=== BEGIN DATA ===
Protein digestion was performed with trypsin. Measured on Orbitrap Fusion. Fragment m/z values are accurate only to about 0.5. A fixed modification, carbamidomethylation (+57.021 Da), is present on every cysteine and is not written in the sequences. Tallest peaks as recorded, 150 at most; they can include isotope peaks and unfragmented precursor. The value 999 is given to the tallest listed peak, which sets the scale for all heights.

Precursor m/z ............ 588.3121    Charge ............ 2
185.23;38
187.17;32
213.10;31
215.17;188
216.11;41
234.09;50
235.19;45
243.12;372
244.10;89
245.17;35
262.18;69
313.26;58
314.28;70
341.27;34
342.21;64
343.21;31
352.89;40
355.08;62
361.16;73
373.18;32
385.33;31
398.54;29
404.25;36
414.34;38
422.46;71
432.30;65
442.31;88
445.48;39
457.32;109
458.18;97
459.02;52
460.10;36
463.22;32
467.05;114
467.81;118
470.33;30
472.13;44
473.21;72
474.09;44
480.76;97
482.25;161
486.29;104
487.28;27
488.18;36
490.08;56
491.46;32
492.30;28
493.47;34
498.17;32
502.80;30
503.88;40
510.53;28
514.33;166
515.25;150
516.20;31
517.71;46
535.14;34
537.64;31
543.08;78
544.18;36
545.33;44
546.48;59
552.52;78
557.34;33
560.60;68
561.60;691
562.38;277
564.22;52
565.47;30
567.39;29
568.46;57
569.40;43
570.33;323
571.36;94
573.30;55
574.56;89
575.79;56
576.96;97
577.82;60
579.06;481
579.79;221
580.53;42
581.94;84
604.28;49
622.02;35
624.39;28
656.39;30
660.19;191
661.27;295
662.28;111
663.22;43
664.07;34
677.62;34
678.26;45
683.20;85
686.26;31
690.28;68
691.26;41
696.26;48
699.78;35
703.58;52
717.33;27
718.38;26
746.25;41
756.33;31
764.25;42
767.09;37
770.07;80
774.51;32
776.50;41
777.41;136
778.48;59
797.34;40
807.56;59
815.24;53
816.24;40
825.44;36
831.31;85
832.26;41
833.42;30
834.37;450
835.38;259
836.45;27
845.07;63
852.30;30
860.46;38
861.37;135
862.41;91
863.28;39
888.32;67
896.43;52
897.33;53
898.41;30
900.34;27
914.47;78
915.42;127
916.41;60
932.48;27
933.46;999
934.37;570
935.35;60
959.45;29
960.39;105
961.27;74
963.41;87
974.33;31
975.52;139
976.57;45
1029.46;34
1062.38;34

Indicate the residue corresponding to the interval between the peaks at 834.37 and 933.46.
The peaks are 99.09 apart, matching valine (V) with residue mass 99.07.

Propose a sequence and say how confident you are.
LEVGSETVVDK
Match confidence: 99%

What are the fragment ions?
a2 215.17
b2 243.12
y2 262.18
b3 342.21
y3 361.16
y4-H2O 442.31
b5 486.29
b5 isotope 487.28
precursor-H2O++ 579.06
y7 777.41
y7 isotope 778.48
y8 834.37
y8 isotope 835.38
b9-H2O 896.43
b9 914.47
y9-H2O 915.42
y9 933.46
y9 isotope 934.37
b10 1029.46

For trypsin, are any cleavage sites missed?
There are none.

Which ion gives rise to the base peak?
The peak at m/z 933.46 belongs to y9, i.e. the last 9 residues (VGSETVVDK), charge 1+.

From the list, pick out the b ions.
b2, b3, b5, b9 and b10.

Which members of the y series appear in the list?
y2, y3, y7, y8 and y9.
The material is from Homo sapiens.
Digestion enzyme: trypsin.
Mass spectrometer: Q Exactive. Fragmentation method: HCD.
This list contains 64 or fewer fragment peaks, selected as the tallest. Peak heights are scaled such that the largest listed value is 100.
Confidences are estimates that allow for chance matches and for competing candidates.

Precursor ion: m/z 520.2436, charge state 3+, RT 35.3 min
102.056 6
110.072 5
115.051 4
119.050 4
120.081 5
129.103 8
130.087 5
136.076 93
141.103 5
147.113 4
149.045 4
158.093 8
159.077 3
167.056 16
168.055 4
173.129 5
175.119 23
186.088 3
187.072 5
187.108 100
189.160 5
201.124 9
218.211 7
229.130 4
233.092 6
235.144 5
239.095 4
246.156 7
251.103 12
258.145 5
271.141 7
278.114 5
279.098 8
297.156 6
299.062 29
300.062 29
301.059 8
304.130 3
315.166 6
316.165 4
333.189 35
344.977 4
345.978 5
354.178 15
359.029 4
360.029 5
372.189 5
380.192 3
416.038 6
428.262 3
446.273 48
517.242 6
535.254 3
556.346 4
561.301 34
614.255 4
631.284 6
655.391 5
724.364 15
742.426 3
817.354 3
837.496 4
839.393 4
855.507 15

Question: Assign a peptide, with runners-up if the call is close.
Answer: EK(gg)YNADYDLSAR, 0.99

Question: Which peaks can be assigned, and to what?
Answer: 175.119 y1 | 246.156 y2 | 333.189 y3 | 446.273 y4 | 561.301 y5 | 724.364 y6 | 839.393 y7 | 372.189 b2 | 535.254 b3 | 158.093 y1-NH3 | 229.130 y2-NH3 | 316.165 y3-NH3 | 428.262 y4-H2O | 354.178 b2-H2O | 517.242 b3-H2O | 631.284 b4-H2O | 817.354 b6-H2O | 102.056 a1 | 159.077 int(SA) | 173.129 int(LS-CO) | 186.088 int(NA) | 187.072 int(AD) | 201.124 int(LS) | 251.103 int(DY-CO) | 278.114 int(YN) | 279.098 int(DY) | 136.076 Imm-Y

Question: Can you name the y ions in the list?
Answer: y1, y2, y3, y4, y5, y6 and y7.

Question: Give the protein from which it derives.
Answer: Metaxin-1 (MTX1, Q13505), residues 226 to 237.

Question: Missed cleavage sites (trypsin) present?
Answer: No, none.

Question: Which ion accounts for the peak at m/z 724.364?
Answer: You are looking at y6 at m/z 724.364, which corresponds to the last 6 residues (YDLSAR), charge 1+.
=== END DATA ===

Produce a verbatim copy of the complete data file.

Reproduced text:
Protein digestion was performed with trypsin. Measured on Orbitrap Fusion. Fragment m/z values are accurate only to about 0.5. A fixed modification, carbamidomethylation (+57.021 Da), is present on every cysteine and is not written in the sequences. Tallest peaks as recorded, 150 at most; they can include isotope peaks and unfragmented precursor. The value 999 is given to the tallest listed peak, which sets the scale for all heights.

Precursor m/z ............ 588.3121    Charge ............ 2
185.23;38
187.17;32
213.10;31
215.17;188
216.11;41
234.09;50
235.19;45
243.12;372
244.10;89
245.17;35
262.18;69
313.26;58
314.28;70
341.27;34
342.21;64
343.21;31
352.89;40
355.08;62
361.16;73
373.18;32
385.33;31
398.54;29
404.25;36
414.34;38
422.46;71
432.30;65
442.31;88
445.48;39
457.32;109
458.18;97
459.02;52
460.10;36
463.22;32
467.05;114
467.81;118
470.33;30
472.13;44
473.21;72
474.09;44
480.76;97
482.25;161
486.29;104
487.28;27
488.18;36
490.08;56
491.46;32
492.30;28
493.47;34
498.17;32
502.80;30
503.88;40
510.53;28
514.33;166
515.25;150
516.20;31
517.71;46
535.14;34
537.64;31
543.08;78
544.18;36
545.33;44
546.48;59
552.52;78
557.34;33
560.60;68
561.60;691
562.38;277
564.22;52
565.47;30
567.39;29
568.46;57
569.40;43
570.33;323
571.36;94
573.30;55
574.56;89
575.79;56
576.96;97
577.82;60
579.06;481
579.79;221
580.53;42
581.94;84
604.28;49
622.02;35
624.39;28
656.39;30
660.19;191
661.27;295
662.28;111
663.22;43
664.07;34
677.62;34
678.26;45
683.20;85
686.26;31
690.28;68
691.26;41
696.26;48
699.78;35
703.58;52
717.33;27
718.38;26
746.25;41
756.33;31
764.25;42
767.09;37
770.07;80
774.51;32
776.50;41
777.41;136
778.48;59
797.34;40
807.56;59
815.24;53
816.24;40
825.44;36
831.31;85
832.26;41
833.42;30
834.37;450
835.38;259
836.45;27
845.07;63
852.30;30
860.46;38
861.37;135
862.41;91
863.28;39
888.32;67
896.43;52
897.33;53
898.41;30
900.34;27
914.47;78
915.42;127
916.41;60
932.48;27
933.46;999
934.37;570
935.35;60
959.45;29
960.39;105
961.27;74
963.41;87
974.33;31
975.52;139
976.57;45
1029.46;34
1062.38;34

Indicate the residue corresponding to the interval between the peaks at 834.37 and 933.46.
The peaks are 99.09 apart, matching valine (V) with residue mass 99.07.

Propose a sequence and say how confident you are.
LEVGSETVVDK
Match confidence: 99%

What are the fragment ions?
a2 215.17
b2 243.12
y2 262.18
b3 342.21
y3 361.16
y4-H2O 442.31
b5 486.29
b5 isotope 487.28
precursor-H2O++ 579.06
y7 777.41
y7 isotope 778.48
y8 834.37
y8 isotope 835.38
b9-H2O 896.43
b9 914.47
y9-H2O 915.42
y9 933.46
y9 isotope 934.37
b10 1029.46

For trypsin, are any cleavage sites missed?
There are none.

Which ion gives rise to the base peak?
The peak at m/z 933.46 belongs to y9, i.e. the last 9 residues (VGSETVVDK), charge 1+.

From the list, pick out the b ions.
b2, b3, b5, b9 and b10.

Which members of the y series appear in the list?
y2, y3, y7, y8 and y9.
The material is from Homo sapiens.
Digestion enzyme: trypsin.
Mass spectrometer: Q Exactive. Fragmentation method: HCD.
This list contains 64 or fewer fragment peaks, selected as the tallest. Peak heights are scaled such that the largest listed value is 100.
Confidences are estimates that allow for chance matches and for competing candidates.

Precursor ion: m/z 520.2436, charge state 3+, RT 35.3 min
102.056 6
110.072 5
115.051 4
119.050 4
120.081 5
129.103 8
130.087 5
136.076 93
141.103 5
147.113 4
149.045 4
158.093 8
159.077 3
167.056 16
168.055 4
173.129 5
175.119 23
186.088 3
187.072 5
187.108 100
189.160 5
201.124 9
218.211 7
229.130 4
233.092 6
235.144 5
239.095 4
246.156 7
251.103 12
258.145 5
271.141 7
278.114 5
279.098 8
297.156 6
299.062 29
300.062 29
301.059 8
304.130 3
315.166 6
316.165 4
333.189 35
344.977 4
345.978 5
354.178 15
359.029 4
360.029 5
372.189 5
380.192 3
416.038 6
428.262 3
446.273 48
517.242 6
535.254 3
556.346 4
561.301 34
614.255 4
631.284 6
655.391 5
724.364 15
742.426 3
817.354 3
837.496 4
839.393 4
855.507 15

Question: Assign a peptide, with runners-up if the call is close.
Answer: EK(gg)YNADYDLSAR, 0.99

Question: Which peaks can be assigned, and to what?
Answer: 175.119 y1 | 246.156 y2 | 333.189 y3 | 446.273 y4 | 561.301 y5 | 724.364 y6 | 839.393 y7 | 372.189 b2 | 535.254 b3 | 158.093 y1-NH3 | 229.130 y2-NH3 | 316.165 y3-NH3 | 428.262 y4-H2O | 354.178 b2-H2O | 517.242 b3-H2O | 631.284 b4-H2O | 817.354 b6-H2O | 102.056 a1 | 159.077 int(SA) | 173.129 int(LS-CO) | 186.088 int(NA) | 187.072 int(AD) | 201.124 int(LS) | 251.103 int(DY-CO) | 278.114 int(YN) | 279.098 int(DY) | 136.076 Imm-Y

Question: Can you name the y ions in the list?
Answer: y1, y2, y3, y4, y5, y6 and y7.

Question: Give the protein from which it derives.
Answer: Metaxin-1 (MTX1, Q13505), residues 226 to 237.

Question: Missed cleavage sites (trypsin) present?
Answer: No, none.

Question: Which ion accounts for the peak at m/z 724.364?
Answer: You are looking at y6 at m/z 724.364, which corresponds to the last 6 residues (YDLSAR), charge 1+.